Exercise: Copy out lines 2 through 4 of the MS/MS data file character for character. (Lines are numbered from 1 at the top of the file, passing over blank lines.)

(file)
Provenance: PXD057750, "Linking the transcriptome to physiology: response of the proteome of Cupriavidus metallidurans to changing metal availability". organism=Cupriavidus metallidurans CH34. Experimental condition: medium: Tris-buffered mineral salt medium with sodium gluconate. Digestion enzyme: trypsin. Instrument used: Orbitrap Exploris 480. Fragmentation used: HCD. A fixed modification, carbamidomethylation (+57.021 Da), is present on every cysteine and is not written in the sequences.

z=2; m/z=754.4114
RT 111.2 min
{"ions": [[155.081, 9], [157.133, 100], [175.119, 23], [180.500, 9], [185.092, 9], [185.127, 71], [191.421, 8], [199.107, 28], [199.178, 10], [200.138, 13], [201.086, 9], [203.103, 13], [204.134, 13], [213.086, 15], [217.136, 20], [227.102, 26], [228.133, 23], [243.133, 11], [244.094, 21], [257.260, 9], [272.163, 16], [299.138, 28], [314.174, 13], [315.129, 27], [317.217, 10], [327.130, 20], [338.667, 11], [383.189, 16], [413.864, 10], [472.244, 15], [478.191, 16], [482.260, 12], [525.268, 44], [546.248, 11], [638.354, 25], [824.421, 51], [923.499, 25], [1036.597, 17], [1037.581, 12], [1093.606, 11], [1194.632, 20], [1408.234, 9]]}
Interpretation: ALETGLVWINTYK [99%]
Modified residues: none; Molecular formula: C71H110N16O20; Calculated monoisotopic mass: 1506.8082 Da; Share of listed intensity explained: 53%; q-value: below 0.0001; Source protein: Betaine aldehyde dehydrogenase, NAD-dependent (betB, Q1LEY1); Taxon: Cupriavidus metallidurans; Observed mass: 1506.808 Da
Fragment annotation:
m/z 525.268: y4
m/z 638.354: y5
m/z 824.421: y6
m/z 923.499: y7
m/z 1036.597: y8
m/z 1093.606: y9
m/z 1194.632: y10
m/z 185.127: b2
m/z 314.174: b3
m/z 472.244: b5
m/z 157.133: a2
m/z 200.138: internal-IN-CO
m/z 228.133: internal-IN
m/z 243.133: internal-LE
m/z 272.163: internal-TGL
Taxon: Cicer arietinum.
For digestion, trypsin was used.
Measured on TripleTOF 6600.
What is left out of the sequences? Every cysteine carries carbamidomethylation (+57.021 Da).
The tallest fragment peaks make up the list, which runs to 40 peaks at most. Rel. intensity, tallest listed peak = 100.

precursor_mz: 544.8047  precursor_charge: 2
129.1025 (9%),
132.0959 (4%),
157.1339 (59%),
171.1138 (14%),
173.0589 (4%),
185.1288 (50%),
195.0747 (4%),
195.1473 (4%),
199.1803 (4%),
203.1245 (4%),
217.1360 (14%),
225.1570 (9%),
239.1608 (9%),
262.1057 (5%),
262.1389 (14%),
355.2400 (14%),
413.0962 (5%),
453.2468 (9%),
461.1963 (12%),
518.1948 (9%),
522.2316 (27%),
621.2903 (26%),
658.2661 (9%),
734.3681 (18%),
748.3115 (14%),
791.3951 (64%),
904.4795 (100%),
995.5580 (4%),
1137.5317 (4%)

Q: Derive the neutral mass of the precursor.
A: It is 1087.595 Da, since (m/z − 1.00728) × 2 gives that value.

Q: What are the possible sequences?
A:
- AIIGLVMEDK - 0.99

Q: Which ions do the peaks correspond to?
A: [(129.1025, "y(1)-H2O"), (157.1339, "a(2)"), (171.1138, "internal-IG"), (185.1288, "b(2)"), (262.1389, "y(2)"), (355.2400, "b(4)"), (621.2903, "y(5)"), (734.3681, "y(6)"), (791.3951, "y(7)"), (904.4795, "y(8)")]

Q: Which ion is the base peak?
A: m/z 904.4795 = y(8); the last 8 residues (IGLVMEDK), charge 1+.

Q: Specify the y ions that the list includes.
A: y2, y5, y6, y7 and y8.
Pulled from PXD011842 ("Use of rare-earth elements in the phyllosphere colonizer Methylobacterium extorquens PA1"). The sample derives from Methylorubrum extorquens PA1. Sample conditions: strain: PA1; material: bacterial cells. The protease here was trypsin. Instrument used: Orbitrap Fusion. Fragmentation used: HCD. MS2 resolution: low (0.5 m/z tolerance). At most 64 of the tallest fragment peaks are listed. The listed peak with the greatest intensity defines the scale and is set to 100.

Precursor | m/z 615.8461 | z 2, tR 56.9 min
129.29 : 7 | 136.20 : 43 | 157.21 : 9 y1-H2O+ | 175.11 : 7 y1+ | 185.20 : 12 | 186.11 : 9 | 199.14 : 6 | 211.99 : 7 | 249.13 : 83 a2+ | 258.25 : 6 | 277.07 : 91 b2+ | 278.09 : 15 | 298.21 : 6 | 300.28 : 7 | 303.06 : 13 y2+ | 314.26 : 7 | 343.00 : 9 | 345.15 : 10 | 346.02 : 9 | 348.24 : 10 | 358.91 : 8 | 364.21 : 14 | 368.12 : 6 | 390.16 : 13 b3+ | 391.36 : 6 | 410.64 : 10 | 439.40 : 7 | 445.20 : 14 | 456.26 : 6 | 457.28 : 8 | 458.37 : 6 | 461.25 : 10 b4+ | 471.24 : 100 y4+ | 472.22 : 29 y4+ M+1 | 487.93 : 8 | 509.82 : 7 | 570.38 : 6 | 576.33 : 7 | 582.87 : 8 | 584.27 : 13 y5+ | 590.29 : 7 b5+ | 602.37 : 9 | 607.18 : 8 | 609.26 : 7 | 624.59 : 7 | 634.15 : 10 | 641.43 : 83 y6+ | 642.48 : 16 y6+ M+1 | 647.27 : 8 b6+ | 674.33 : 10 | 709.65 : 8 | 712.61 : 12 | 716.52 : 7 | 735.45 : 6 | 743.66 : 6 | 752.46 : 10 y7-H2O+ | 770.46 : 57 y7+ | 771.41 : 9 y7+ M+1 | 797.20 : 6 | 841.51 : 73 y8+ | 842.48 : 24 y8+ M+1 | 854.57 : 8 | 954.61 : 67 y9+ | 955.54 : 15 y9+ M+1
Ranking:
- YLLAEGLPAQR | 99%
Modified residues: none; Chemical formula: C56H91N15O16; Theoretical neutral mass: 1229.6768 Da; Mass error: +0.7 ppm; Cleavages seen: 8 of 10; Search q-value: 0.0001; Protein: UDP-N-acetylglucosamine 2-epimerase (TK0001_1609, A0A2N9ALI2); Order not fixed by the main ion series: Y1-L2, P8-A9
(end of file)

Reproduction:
z=2; m/z=754.4114
RT 111.2 min
{"ions": [[155.081, 9], [157.133, 100], [175.119, 23], [180.500, 9], [185.092, 9], [185.127, 71], [191.421, 8], [199.107, 28], [199.178, 10], [200.138, 13], [201.086, 9], [203.103, 13], [204.134, 13], [213.086, 15], [217.136, 20], [227.102, 26], [228.133, 23], [243.133, 11], [244.094, 21], [257.260, 9], [272.163, 16], [299.138, 28], [314.174, 13], [315.129, 27], [317.217, 10], [327.130, 20], [338.667, 11], [383.189, 16], [413.864, 10], [472.244, 15], [478.191, 16], [482.260, 12], [525.268, 44], [546.248, 11], [638.354, 25], [824.421, 51], [923.499, 25], [1036.597, 17], [1037.581, 12], [1093.606, 11], [1194.632, 20], [1408.234, 9]]}